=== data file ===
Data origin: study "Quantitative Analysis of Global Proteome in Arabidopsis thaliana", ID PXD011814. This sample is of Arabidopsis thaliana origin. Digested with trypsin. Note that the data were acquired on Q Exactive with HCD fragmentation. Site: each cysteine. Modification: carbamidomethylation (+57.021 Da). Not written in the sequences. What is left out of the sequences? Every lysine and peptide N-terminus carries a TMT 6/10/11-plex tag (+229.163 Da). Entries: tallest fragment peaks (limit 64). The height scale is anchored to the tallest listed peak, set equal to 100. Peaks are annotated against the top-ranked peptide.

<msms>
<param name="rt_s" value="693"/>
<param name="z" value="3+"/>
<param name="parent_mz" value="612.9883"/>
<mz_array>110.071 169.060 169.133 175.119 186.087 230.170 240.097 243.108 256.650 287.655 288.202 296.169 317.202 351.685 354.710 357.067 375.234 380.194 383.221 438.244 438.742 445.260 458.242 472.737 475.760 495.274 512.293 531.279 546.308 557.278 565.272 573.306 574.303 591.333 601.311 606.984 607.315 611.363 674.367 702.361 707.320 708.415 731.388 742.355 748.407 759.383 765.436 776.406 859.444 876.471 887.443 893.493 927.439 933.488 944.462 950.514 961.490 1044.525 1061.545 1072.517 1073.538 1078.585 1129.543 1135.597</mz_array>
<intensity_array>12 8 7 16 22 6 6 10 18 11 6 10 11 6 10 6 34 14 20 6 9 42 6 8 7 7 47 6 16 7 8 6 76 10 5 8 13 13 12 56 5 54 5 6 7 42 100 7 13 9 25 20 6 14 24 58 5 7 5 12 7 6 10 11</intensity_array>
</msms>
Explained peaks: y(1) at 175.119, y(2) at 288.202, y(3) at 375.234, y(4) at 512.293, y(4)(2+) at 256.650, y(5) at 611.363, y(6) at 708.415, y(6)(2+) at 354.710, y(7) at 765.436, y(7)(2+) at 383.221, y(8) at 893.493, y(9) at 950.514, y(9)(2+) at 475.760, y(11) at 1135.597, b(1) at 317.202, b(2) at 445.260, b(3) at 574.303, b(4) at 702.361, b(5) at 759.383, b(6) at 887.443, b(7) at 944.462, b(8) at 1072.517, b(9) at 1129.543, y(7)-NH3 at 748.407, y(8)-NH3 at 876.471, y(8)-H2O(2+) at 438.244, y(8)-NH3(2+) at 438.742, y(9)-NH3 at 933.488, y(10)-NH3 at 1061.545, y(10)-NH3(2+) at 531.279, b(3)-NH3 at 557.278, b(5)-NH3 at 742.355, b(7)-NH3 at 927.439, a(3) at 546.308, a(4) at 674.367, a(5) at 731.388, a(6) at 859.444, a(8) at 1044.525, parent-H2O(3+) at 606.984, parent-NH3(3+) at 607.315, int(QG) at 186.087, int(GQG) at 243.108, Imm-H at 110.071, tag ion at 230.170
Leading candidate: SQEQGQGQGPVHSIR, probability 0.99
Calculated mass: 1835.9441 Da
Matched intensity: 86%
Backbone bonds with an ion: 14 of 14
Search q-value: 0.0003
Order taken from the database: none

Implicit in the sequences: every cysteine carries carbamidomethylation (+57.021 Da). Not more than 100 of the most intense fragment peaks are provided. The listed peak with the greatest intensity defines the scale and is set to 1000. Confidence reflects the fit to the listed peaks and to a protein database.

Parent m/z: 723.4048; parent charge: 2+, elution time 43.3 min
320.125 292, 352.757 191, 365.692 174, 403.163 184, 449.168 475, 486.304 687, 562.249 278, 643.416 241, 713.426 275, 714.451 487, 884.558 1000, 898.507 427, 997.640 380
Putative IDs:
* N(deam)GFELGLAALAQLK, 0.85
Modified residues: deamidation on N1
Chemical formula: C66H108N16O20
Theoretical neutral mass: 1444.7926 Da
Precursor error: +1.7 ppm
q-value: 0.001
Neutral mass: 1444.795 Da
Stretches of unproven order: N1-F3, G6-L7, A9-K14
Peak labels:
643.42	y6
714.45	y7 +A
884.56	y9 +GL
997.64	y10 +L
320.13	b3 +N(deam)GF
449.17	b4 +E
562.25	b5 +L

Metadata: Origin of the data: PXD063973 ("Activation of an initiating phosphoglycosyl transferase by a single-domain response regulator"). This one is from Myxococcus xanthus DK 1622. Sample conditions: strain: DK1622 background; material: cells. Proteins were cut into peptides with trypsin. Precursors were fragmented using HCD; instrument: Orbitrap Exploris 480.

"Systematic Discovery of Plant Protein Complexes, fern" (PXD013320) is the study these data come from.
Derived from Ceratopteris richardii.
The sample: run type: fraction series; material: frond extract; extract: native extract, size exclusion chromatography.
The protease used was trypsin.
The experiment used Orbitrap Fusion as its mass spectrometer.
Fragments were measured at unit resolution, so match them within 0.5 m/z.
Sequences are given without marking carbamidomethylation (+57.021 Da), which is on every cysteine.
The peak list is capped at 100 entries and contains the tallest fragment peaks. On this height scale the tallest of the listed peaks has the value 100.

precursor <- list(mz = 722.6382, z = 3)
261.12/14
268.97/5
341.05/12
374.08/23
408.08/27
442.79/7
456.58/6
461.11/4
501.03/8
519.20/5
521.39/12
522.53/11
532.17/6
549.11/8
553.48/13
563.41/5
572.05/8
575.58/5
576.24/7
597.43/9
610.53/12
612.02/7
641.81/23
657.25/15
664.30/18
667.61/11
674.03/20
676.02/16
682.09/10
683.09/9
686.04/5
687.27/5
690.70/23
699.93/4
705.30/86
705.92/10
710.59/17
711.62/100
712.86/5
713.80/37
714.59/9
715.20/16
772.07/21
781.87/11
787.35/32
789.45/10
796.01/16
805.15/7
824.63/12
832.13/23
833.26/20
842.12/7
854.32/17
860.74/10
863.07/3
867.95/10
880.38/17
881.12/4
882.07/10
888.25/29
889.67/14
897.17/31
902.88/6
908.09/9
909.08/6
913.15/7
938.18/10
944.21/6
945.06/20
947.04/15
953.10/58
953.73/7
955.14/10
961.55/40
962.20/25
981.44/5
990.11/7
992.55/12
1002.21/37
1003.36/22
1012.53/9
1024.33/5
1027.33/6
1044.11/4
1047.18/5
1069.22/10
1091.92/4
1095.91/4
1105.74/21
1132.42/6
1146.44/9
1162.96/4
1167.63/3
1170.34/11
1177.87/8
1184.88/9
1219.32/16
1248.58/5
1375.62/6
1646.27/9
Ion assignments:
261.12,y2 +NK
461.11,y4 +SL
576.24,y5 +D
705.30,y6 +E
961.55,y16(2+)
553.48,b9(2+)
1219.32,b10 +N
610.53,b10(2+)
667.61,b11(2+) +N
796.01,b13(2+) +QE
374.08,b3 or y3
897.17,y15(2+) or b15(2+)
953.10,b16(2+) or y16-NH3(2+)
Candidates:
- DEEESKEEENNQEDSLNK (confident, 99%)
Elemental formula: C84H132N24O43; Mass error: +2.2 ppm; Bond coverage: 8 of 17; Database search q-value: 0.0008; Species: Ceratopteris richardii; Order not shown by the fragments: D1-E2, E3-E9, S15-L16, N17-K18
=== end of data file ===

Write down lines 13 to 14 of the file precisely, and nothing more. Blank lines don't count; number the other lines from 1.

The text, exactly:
Backbone bonds with an ion: 14 of 14
Search q-value: 0.0003